Many people assume that one’s early 20s is the most freeing and fun part of life. No kids to take care of, and all of the world is at your fingertips! Sounds great in theory, but I have found in my personal experiences as well as through many of my young clients that the early to mid 20s is actually one of the most difficult, stressful, and lonely times in one’s life.
I have dubbed it a quarter life crisis: “Career and/or school decisions following college will dictate your future, and will either ensure happiness or disaster.” This is a lot of pressure to put on oneself when learning all there is to learn about life as an adult in the real world. Whether the pressure on your decisions at this time on your life are exaggerated by stress or not, the expectation that it should be a carefree time in one’s life is detrimental. If society was more open and honest about how horrible first jobs can be, or how the first choices when beginning one’s career can be learned from with a career change or going back to school, then I believe this first step into the real world would be a more enjoyable experience for young adults.
Instead, we try to believe we should be happy living paycheck to paycheck while doing a job narrowly related to a major we picked when we were 18 years old. I feel that by accepting that this is a difficult and stressful transition, we can eliminate some of the power that these feelings have over us, and can clear our minds to make better decisions. I felt so pressured to get a job in television (since it was my major), that I didn’t even consider taking some other route that could be a successful career path for me. I thought it would have been a waste of my time and energy if I decided to go into any other field after college graduation.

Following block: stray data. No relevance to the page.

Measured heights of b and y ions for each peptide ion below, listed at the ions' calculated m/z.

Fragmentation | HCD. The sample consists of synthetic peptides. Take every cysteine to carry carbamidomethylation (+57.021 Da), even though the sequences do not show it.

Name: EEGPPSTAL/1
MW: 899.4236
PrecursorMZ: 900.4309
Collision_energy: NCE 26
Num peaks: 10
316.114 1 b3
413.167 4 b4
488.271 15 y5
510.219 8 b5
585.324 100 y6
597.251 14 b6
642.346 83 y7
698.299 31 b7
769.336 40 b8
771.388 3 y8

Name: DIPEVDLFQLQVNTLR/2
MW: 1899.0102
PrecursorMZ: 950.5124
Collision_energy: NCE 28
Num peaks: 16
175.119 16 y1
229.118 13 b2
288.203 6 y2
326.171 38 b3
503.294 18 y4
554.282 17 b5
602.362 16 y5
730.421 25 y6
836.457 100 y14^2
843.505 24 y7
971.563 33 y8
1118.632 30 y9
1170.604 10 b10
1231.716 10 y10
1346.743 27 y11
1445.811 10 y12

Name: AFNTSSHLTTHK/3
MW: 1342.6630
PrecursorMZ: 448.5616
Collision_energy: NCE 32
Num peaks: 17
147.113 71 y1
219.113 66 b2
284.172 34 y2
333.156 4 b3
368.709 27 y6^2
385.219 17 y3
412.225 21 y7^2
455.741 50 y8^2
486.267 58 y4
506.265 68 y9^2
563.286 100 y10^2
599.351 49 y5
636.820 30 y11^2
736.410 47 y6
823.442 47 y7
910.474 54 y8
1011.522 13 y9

While I appreciate what I learned through those few years after college, I do wish I would have known that everything was going to be alright in the long run. I felt hopeless, lost, and confused about how I was choosing to live my life. It took me three years to realize that I could go back to school to pursue a career in counseling. I had to conquer the anxious thoughts that I shouldn’t even have bothered going to college when I was 18, and that I had wasted time, money and energy on my way to this decision now that I was already 24 years old. When I look back now, I try to focus on the fact that I needed those three years to learn who I was as an adult, and that I was so blessed that my life circumstances allowed me to go back to school to pursue my dream that took so long to become known.
By focusing on the positive, it helps me to communicate to my clients at this time in their life that it is OK if you don’t know exactly what you want to do. For now, try to support yourself as an adult and explore what it is you enjoy and don’t enjoy about your daily tasks. As you focus on the positive, you can come to a conclusion about who and what you want to be. Overwhelming yourself with the infinite possibilities can stifle your growth and progress, and close your mind from the realistic options available to you. I enjoy helping my young adult clients in this process, and encourage all new college graduates to do their best to not beat themselves up if they don’t have all the answers right now.